Higher-priced items that include your food truck, large appliances, refrigeration, and a generator are just some of the assets in your business that you may choose to depreciate over the course of time rather than deduct only one time for the year in which the item was purchased.
In many cases, items that cost more than $500 should be depreciated over several tax years to achieve the largest possible tax savings.
6. Overcompensating employees can result in a reduction in tax savings
If you have employees and you wish to deduct their pay and benefits, you must provide them with compensation. Keep in mind that it must be paid out for only the actual work they do in their jobs.
The reason for this is that the IRS may take issue with overcompensation of employees, and not all pay and benefits may be deductible if the IRS agent reviewing your tax return determines that this is the case.
Tax deductions for food truck owners
Food truck owners are typically eligible to write off the following business-related expenses when filing their income tax returns with the IRS:
- A food truck or other vehicles you use to transport food supplies, beverages, and other items in your business
- Food supplies you either sell directly or use in the preparation of menu items, i.e. cheese, bread, cold cuts, lettuce, dressing, fruit, vegetables, ice cream, butter, spices, oil, etc.
- Beverages, i.e. milk, fruit juices, lemonade, iced tea, beer, wine, etc.
- Heating appliances, i.e. grills, ovens, toasters, blenders, microwaves, etc.
- Cooling appliances, i.e. refrigerators and freezers
- Cooking supplies, i.e. dishes, pots, pans, spatulas, stirring spoons, measuring cups, gloves, etc.
- Eating and drinking supplies, i.e. plates, bowls, cups, platters, utensils, napkins, paper products, etc.
- Marketing expenses, i.e. paper menus, a website, Google AdWords, social media marketing, Yelp ads, signage or banners for your food truck, etc.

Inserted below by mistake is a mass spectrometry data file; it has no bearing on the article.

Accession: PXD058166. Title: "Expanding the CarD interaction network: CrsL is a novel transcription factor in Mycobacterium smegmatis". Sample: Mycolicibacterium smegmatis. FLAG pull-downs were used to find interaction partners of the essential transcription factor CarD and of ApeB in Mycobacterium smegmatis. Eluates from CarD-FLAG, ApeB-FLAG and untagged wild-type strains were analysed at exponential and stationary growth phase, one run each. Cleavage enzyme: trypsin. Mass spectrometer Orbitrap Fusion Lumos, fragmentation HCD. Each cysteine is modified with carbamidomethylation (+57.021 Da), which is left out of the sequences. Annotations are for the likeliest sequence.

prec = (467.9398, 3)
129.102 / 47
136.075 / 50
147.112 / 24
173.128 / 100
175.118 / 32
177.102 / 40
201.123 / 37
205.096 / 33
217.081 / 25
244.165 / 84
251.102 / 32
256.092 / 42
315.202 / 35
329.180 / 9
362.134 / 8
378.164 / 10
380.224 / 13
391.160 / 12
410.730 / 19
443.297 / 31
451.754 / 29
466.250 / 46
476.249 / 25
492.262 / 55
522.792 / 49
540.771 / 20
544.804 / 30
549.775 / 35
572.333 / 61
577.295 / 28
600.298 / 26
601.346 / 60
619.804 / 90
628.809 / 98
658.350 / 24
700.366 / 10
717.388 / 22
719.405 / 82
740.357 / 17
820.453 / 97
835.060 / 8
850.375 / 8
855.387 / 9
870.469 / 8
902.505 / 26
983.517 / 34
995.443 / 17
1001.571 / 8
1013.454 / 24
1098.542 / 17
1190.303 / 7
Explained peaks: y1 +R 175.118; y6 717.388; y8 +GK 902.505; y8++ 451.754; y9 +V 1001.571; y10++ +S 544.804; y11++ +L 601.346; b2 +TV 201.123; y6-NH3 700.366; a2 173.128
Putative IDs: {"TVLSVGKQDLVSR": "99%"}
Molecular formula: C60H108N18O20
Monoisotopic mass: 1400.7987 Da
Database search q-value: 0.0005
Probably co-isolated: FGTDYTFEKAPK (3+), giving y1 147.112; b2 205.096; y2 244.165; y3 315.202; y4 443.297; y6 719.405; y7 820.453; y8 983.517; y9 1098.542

- Location rental fees when applicable to park and set up your food truck for customers
- Employee compensation, i.e. salaries, insurance, retirement accounts, sick leave, vacation pay, bonuses, etc.
- Maintenance expenses to repair either your food truck or any equipment you maintain in the business
- Professional service fees for lawyers, accountants, financial planners, electricians, handymen, truck detailers, etc.
- Depreciation on business property
- Insurance on business property and for liability purposes
A food truck business may seem fairly straightforward in terms of property end expenditures. However, there are plenty of hidden costs and fees that don’t always bubble up to the surface when considering any food service enterprise.
Regardless of what type of menu offerings you serve up in your food truck, there are countless tax-saving moves you can make to help keep more of your hard-earned income in your business bank account. The key is to know which methods are out there and, more importantly, the ones that specifically apply to your food truck business.
While being in business certainly opens up a whole new world of taxation, knowing how to navigate your tax obligations can be a huge boon for the ultimate viability of your food truck business.